McDonnell Douglas   1994        ($110)          $106           ($308)                                                                
Southern Pacific    1993        ($140)         ($456)          ($241)  
Eastman Kodak       1991        ($778)         ($572)            $57  
General Motors      1985        ($776)         ($442)         $1,368
------------------------      --------       --------        -------- 
  Total Negative EVA          ($6,438)       ($7,453)        ($6,697)  

Those corporations which outsourced heavily were economic losers heading into the outsourcing act. They were shedding I.T. along with other corporate functions because they were in financial trouble. I could not find any corporation with a consistently large Economic Value-Added and rising employment which outsourced, despite all of the claims about "synergy" or "advantages of getting rid of commodity work." The losers were casting off I.T. because they were already shrinking their firm, as illustrated in the following table:
                           Corporate Layoffs
Company Employees    1991      1992      1993       1994   Change 91-94  
Halliburton         73,400    69,200     64,700    57,200    -22.1%  
Delta Airlines      66,512    70,907     67,724    65,596     -1.4%  
CSX                 49,883    47,597     47,063    46,747     -6.3%  
USAir               48,700    48,900     48,500    43,600    -10.5%  
Unisys              60,300    54,300     49,000    46,300    -23.2%  
General Dynamics    80,600    56,800     30,500    25,600    -68.2%  
Polaroid            12,003    12,359     12,048    11,115     -7.4%  
Scott Paper         29,100    26,500     25,900    15,900    -45.4%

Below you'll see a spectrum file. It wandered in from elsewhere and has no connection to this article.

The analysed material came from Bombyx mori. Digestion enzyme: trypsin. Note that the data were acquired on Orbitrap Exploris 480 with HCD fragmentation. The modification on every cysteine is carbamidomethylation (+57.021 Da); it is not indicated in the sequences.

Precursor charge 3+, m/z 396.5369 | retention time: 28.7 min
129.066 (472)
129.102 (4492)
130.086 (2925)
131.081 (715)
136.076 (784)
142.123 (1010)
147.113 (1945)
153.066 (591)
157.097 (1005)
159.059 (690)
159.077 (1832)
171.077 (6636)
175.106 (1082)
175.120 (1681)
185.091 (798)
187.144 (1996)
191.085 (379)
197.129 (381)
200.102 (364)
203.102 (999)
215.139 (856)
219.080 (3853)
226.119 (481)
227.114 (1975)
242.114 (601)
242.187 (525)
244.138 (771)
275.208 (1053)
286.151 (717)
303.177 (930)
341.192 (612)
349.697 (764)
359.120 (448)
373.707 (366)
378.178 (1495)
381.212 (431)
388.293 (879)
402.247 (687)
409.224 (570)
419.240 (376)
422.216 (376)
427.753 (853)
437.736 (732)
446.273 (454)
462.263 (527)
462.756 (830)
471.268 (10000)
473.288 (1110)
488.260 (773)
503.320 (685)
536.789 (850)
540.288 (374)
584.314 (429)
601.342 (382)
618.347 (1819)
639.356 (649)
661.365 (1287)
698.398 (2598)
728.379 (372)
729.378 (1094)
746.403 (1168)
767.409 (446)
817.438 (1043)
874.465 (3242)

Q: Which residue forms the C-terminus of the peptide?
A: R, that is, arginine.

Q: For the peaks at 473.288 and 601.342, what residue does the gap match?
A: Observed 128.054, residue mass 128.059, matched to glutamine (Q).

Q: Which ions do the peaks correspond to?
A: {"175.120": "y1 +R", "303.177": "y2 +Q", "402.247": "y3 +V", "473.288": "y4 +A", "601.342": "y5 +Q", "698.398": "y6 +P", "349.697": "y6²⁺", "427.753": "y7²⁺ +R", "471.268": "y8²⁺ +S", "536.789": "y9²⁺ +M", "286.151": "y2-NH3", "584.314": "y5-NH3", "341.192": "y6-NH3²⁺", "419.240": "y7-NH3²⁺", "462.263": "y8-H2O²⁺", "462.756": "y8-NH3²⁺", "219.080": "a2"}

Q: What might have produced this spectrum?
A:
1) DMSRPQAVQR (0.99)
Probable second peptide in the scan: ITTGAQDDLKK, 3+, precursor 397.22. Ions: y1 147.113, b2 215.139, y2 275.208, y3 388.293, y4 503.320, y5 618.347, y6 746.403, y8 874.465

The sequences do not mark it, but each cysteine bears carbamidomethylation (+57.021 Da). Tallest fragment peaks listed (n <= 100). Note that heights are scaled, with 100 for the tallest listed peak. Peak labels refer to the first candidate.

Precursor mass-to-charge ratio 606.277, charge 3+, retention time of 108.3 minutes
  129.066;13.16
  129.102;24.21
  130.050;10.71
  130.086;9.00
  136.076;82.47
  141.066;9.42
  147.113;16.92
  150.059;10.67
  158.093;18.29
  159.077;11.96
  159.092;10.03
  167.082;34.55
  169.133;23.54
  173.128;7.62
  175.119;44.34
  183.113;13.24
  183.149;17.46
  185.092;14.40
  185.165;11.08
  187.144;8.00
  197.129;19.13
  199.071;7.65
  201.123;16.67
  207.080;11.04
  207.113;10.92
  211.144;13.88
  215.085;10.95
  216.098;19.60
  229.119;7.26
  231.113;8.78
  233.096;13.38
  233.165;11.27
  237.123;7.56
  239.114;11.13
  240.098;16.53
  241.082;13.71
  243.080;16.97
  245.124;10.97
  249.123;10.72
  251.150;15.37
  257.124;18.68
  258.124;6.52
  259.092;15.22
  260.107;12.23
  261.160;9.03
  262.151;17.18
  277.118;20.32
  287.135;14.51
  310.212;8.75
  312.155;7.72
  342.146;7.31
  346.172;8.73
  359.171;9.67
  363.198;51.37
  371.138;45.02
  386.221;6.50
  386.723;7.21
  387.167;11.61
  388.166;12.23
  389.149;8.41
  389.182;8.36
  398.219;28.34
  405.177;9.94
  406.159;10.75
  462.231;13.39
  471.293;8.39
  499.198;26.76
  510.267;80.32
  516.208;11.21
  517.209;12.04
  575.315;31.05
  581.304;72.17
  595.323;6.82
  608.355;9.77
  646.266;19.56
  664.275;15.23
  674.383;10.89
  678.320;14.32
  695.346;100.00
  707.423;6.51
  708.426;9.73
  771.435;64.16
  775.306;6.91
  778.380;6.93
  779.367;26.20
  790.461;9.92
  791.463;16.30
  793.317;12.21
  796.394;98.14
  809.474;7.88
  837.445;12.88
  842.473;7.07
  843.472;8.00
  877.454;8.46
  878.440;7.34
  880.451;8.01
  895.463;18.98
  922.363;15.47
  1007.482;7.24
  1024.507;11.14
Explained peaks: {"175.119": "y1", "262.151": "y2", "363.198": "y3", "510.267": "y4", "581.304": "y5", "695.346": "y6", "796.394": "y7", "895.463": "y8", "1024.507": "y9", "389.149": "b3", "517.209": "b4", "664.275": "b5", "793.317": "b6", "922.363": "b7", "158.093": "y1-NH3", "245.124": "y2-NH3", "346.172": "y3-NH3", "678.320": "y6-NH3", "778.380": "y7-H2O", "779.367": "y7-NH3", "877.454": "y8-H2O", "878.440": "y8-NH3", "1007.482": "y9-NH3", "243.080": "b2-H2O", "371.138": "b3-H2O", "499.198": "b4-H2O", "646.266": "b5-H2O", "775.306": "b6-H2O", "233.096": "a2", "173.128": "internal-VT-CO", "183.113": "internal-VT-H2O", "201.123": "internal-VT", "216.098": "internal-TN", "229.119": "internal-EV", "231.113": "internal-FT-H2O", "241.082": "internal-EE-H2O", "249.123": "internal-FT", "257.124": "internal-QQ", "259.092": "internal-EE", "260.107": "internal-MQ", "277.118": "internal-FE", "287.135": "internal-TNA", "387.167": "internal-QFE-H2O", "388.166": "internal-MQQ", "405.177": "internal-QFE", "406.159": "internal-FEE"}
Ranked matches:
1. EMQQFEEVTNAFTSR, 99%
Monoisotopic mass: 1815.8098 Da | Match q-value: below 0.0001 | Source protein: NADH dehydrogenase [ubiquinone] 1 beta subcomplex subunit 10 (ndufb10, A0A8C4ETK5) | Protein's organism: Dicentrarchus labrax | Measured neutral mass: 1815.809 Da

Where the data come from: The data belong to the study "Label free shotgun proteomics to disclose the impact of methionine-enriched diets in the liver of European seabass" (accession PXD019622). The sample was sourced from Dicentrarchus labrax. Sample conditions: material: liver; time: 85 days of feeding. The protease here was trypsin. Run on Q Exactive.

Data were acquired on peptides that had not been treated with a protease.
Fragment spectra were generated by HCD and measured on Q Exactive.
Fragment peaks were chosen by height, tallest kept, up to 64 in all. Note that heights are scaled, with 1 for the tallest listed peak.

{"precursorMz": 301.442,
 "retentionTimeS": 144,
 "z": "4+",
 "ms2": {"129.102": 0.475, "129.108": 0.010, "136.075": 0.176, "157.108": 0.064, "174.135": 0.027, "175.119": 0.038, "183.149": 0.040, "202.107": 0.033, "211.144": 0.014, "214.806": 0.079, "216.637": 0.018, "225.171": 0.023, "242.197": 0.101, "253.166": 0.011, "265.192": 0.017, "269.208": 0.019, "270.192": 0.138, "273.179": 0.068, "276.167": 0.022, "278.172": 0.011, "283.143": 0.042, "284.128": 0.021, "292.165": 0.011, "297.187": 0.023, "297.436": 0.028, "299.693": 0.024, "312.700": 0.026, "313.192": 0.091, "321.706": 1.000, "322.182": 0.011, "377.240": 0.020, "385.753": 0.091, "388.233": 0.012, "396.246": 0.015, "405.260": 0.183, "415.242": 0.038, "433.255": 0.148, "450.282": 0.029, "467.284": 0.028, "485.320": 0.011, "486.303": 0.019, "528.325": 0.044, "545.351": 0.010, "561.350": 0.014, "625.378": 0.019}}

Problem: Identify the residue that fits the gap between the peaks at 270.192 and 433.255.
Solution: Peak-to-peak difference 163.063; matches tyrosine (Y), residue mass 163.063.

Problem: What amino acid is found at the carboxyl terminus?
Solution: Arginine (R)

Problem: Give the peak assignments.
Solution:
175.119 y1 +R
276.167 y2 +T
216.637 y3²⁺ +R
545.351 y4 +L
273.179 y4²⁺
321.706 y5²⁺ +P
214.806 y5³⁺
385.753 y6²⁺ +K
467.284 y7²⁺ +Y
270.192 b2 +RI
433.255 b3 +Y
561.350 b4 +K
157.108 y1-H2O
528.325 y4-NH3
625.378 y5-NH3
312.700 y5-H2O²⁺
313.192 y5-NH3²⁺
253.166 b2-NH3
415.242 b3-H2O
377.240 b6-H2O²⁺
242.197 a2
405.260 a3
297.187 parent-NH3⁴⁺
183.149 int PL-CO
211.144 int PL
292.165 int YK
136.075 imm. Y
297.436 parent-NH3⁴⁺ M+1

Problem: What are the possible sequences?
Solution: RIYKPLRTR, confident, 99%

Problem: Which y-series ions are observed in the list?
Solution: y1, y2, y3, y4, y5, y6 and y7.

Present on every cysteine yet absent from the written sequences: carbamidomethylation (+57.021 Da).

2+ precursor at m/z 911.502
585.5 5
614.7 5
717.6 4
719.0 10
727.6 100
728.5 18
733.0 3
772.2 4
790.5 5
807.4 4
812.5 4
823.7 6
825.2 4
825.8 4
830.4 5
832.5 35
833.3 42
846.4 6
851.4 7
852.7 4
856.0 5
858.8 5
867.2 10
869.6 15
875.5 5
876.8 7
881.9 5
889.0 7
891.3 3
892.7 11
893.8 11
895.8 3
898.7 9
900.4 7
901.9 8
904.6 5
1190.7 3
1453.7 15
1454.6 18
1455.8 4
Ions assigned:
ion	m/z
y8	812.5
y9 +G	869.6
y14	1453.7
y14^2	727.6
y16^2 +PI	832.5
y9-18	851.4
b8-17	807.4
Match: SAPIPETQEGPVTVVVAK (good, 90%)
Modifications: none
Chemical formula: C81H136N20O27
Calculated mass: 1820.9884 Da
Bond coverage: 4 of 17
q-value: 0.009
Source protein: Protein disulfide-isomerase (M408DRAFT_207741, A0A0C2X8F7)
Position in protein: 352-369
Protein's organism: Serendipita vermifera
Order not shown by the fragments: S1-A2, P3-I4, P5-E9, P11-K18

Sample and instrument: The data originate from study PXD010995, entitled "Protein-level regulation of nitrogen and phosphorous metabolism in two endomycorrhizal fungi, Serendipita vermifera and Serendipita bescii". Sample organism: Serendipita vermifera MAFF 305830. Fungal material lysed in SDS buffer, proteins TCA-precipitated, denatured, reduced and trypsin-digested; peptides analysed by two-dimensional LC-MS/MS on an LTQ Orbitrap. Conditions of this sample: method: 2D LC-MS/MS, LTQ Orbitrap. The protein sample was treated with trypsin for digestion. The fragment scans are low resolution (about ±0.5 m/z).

Xerox              100,900    99,300     97,000    87,600    -13.2%  
McDonnell Douglas  109,123    87,377     70,016    65,760    -39.7%                                                            
Southern Pacific    23,396    22,793     18,982    18,010    -23.0%  
Eastman Kodak      133,200   132,600    110,400    96,300    -27.7%  
General Motors     756,300   750,000    710,800   692,800     -8.4% 
                 --------- ---------  --------- ---------    ------ 
                 1,543,417 1,478,633  1,352,633 1,272,528    -17.6%  

If outsourcing truly had all of the advertised advantages, economically prosperous and growing companies would use it because they were unable to absorb a sufficient number of computer people into their expanding businesses. The winners also would be the most anxious to secure ready-made technical expertise so that they could concentrate on their "core" competencies. I could not find any.

The Implications

Outsourcing is in reality only one aspect of a currently popular downsizing trend among troubled corporations. It is executed under another label, just as "re-engineering" is a euphemism for cut-backs in most cases. It just happens that the I.T. community has consistently ranked in surveys as one of the least admired corporate functions. I.T. therefore becomes an attractive target when there is a quota how many bodies must leave.

Cutting staff, divesting businesses and getting rid of hundreds of person-years of accumulated know-how seems to be a prevailing compulsion among large firms which are seeking to improve profitability by shrinking their size.

One could say that outsourcing has many of the attributes of a widely prevailing disorder known as "Anorexia nervosa." It is a psychological disturbance involving the refusal to eat to the point of starvation. People with anorexia have a distorted self-image which makes them feel "fat" even when emaciated. Preoccupation with food and low self-esteem, along with emphatic denial of the problem, characterize most anorexics. Similarly, executives in companies with poor financial performance seem to concentrate on downsizing as the preferred method for restoring competitiveness.

I am in favor of outsourcing for any of the good reasons that would take advantage of somebody else's capacity to accumulate know-how faster than if it remains home-grown. It should not be applied as an emetic. I will be especially encouraged about the prospects for outsourcing services when I get a large list of prosperous and growing organizations that have picked this option as a way of enhancing their mastery of information management.